Brightsurf Science News & Current Events

January 26, 2015
Oatmeal for breakfast results in greater fullness and lower calorie intake at lunch
A new study suggests that your breakfast cereal choice may affect how full you feel and how much you eat for lunch, especially if you're overweight.

Patents provide insight on Wall Street 'technology arms race'
A new study by New Zealand's University of Otago has used US patent data to shed light on the technological roots behind Wall Street's ongoing 'technology arms race.' The way financial assets are traded, and the nature of the markets themselves, has dramatically changed over the last two decades, says study co-author Dr Ivan Diaz-Rainey of the University's Department of Accountancy and Finance.

With pollinator declines, millions at risk of malnutrition
More than half the people in some developing countries could become newly at risk for malnutrition if crop-pollinating animals -- like bees -- continue to decline, a new study from the University of Vermont and Harvard shows.

Climate models disagree on why temperature 'wiggles' occur
Most climate models likely underestimate the degree of decade-to-decade variability occurring in mean surface temperatures as Earth's atmosphere warms.

Helmholtz International Fellow Award for Prof. Amanda Fisher from London
The British cell biologist Professor Amanda Gay Fisher of Imperial College London has been honored with the Helmholtz International Fellow Award.

Daily drinking increases risk of alcoholic cirrhosis
Approximately 170,000 people die from alcoholic cirrhosis of the liver in Europe every year.

Many women with breast cancer have poor knowledge about their condition
A new analysis has found that many women with breast cancer lack knowledge about their illness, with minority patients less likely than white patients to know and report accurate information about their tumors' characteristics.

Mindfulness-based program in schools making a positive impact: UBC study
A social and emotional learning program started by Academy Award winning actress Goldie Hawn to help school children improve their learning abilities, be more caring, and less stressed is now backed by new scientific evidence.

Initial diagnostic test in ED for chest pain did not affect low rate of heart attack
Patients seen in the emergency department for chest pain who did not have a heart attack appeared to be at low risk of experiencing a heart attack during short- and longer-term follow-up and that risk was not affected by the initial diagnostic testing strategy, according to a study published online by JAMA Internal Medicine.

Swedish model for PSA testing has little effect on mortality
The spontaneous PSA testing that has been applied in Sweden in recent decades has only had a marginal effect on mortality.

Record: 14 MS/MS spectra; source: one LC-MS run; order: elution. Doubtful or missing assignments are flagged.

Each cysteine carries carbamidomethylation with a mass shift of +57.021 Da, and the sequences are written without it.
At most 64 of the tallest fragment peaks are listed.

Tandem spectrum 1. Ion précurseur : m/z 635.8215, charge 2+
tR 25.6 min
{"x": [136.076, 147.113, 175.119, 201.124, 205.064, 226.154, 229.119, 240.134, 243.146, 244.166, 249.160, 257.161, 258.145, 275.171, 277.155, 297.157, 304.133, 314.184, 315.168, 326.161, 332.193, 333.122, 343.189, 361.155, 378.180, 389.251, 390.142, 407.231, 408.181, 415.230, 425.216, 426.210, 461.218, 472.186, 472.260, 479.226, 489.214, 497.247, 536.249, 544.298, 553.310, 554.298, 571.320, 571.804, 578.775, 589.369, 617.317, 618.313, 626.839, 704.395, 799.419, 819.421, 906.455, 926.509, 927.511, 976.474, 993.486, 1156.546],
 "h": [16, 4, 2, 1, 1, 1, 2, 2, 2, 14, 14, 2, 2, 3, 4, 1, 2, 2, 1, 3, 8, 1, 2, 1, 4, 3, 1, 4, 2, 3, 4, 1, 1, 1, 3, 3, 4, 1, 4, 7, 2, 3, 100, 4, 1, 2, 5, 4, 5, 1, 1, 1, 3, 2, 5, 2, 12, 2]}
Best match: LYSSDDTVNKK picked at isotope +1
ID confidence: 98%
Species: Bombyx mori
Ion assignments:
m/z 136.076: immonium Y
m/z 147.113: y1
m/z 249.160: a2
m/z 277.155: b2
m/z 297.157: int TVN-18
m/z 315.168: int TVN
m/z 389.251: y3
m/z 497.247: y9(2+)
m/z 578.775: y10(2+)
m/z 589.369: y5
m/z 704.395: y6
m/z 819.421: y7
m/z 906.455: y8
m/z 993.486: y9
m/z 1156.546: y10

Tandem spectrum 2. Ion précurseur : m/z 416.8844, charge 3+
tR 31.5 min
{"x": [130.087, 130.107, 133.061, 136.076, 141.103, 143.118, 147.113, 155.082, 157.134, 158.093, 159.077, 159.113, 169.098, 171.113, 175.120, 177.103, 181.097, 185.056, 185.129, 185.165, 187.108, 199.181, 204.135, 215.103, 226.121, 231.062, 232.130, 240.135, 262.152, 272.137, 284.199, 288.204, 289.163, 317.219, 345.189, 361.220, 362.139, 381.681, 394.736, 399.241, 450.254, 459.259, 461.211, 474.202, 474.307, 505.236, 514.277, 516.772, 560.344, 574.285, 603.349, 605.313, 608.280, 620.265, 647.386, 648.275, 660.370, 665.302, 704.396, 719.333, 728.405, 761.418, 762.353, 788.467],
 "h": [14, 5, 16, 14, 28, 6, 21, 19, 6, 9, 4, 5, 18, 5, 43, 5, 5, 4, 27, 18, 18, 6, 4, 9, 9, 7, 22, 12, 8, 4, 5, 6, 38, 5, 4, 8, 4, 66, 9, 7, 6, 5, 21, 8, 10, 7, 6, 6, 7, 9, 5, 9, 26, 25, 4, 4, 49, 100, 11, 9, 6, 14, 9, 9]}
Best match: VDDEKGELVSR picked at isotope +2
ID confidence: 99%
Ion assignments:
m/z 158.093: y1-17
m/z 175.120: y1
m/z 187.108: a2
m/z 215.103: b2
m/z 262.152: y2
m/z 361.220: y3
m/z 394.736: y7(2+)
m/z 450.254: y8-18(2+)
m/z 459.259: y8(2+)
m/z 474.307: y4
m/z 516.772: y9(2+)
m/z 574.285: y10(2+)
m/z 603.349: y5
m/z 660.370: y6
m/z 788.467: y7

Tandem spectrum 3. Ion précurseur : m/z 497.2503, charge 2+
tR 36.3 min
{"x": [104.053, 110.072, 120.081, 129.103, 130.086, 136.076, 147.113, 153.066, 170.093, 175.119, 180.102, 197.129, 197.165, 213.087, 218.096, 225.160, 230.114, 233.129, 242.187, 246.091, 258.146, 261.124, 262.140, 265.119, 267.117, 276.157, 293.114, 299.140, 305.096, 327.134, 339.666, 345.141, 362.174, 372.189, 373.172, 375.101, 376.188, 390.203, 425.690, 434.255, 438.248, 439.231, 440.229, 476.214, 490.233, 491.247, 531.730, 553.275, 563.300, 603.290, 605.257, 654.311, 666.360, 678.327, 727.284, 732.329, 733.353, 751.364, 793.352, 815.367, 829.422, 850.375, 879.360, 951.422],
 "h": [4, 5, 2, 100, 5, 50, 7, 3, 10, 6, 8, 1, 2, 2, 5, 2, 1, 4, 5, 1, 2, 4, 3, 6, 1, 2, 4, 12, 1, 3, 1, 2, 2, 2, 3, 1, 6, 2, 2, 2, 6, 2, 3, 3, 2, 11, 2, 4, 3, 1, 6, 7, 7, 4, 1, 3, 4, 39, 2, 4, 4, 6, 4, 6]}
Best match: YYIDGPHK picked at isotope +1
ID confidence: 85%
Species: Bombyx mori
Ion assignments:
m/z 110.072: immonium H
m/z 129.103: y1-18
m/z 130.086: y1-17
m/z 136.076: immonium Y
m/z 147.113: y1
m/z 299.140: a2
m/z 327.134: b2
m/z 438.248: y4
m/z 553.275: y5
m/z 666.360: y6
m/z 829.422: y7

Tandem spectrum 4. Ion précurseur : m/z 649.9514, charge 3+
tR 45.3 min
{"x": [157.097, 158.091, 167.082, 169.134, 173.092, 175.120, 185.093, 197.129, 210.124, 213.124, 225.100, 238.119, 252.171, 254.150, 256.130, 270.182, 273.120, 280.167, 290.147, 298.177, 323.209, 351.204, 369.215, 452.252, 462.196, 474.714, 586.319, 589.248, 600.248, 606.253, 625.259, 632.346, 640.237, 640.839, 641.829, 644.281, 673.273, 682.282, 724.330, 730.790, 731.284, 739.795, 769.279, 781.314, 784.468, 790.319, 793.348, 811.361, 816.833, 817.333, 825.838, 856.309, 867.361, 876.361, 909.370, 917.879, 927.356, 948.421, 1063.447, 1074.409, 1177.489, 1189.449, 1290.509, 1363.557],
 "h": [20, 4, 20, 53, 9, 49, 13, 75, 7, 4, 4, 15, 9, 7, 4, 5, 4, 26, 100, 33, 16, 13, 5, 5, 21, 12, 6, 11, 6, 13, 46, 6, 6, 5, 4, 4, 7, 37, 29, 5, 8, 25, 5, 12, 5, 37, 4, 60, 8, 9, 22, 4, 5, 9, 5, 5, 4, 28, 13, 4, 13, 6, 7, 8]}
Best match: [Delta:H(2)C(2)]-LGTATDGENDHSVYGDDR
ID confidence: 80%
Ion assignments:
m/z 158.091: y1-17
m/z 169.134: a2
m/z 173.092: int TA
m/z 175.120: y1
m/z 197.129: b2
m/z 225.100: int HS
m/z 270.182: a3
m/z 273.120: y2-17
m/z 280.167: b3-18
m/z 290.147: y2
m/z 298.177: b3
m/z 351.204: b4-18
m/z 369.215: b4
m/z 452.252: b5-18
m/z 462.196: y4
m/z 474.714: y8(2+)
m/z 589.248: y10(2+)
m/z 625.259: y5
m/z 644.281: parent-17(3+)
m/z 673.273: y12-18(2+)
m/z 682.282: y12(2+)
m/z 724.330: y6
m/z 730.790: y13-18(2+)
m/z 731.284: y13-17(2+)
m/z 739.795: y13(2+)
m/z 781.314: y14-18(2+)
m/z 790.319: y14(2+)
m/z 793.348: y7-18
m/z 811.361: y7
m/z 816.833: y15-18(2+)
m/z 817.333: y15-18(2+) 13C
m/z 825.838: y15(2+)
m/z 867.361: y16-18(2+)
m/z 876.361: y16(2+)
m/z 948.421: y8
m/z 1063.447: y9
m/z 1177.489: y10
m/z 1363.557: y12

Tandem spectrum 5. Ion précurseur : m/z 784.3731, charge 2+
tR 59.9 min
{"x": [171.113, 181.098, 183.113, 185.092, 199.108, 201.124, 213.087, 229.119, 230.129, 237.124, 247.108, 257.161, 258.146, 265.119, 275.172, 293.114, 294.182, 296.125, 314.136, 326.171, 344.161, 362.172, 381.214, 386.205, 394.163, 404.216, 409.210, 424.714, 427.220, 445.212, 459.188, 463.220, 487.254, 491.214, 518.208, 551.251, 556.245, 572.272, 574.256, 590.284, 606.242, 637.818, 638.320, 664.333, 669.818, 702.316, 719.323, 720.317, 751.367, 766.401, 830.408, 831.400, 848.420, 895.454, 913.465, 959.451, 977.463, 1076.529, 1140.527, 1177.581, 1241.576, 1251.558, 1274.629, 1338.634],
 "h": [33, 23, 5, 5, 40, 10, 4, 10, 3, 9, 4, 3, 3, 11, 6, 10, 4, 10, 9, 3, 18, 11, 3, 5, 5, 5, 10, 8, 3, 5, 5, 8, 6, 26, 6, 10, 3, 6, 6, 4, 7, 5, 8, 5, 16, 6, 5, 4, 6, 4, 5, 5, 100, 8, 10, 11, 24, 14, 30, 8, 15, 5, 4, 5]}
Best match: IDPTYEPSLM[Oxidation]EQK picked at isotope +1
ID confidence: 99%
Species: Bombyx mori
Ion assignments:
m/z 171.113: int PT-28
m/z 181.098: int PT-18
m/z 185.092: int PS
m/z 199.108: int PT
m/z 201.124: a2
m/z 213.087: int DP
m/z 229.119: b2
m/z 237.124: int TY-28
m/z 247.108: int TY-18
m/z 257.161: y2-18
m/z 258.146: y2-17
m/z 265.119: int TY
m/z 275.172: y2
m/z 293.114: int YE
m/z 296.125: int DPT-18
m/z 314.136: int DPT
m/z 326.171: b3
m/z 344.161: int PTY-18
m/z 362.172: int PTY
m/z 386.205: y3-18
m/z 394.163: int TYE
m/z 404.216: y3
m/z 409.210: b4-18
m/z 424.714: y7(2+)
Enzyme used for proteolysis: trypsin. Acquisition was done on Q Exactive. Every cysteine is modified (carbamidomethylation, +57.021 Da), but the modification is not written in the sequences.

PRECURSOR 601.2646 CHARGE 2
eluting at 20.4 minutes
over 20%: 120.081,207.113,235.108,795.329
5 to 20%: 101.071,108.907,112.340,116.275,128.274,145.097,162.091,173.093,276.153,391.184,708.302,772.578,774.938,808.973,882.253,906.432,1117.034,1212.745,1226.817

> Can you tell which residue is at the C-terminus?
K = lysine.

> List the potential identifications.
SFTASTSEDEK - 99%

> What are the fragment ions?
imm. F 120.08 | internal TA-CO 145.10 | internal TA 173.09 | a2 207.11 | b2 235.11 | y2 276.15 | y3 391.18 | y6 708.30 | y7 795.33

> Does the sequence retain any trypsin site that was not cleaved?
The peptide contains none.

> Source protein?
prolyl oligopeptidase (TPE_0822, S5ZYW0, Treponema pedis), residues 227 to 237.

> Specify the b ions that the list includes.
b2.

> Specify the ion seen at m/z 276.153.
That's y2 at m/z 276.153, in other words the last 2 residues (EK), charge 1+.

Death rates from lung cancer will overtake those for breast cancer in 2015 among EU women
Death rates from lung cancer will exceed those for breast cancer for the first time among European women in 2015, according to the latest predictions published in the leading cancer journal Annals of Oncology.

More than half of ICU patients on ventilators have the ability to communicate
A new study reveals that more than half of patients in intensive care units using ventilators to help them breathe could benefit from assistive communication tools.

Learning from scorpions to control impulses
Scorpions can teach us a lot about the benefits of prolonging nerve impulses, and we might now be better students.

Ethnic minorities and deprived communities hardest hit by air pollution
A new study has found big differences in air pollution across communities in England, with deprived and ethnic minority areas the worst affected.

Mile High Opthalmics and University of Colorado launch device to ease cataract surgery
A new device designed to perform safer, more effective cataract surgery is going on the market following a licensing agreement between the University of Colorado and Mile High Ophthalmics LLC.

Introgression in the pig genome leads to their altitude adaptation
Scientists from Jiangxi Agricultural University, BGI and University of California published their latest research on genetic mechanism of pig altitude-adaptations in Nature Genetics online.

AU professor's new book unveils pros and cons of reading onscreen
E-book or print book: does it matter? According to new research by American University linguistics professor Naomi Baron, depending on the circumstances, the answer is yes.

Antiangiogenesis drugs could make major improvement in tuberculosis treatment
Use of the same antiangiogenesis drugs that have improved treatment of some cancers could also help surmount persistent difficulties in treating tuberculosis, improving the effectiveness of drug therapy and reducing the emergence of resistant bacterial strains.

Protein-based therapy shows promise against resistant leukemia
Researchers from Children's Hospital Los Angeles demonstrated the efficacy and safety of the new fusion protein in mouse models of aggressive human leukemia using leukemia cells taken directly from patients with ALL.

High cholesterol in 30s, 40s, increases later risk of heart disease
Most young adults might assume they have years before needing to worry about their cholesterol.

Brain study sheds light on how children with autism process social play
Brain scans confirm significant differences in play behavior, brain activation patterns and stress levels in children with autism spectrum disorder as compared with typically developing children.

Reducing work-family conflicts in the workplace helps people to sleep better
A multi-institution team of sleep researchers recently found that workers who participated in an intervention aimed at reducing conflict between work and familial responsibilities slept an hour more each week and reported greater sleep sufficiency than those who did not participate in the intervention.

Leaky channels could contribute to unusual heart arrhythmias
Leaks are not just problems for plumbers and politicians; researchers reveal how leaky trans-membrane channels could cause disruptions in normal heart function.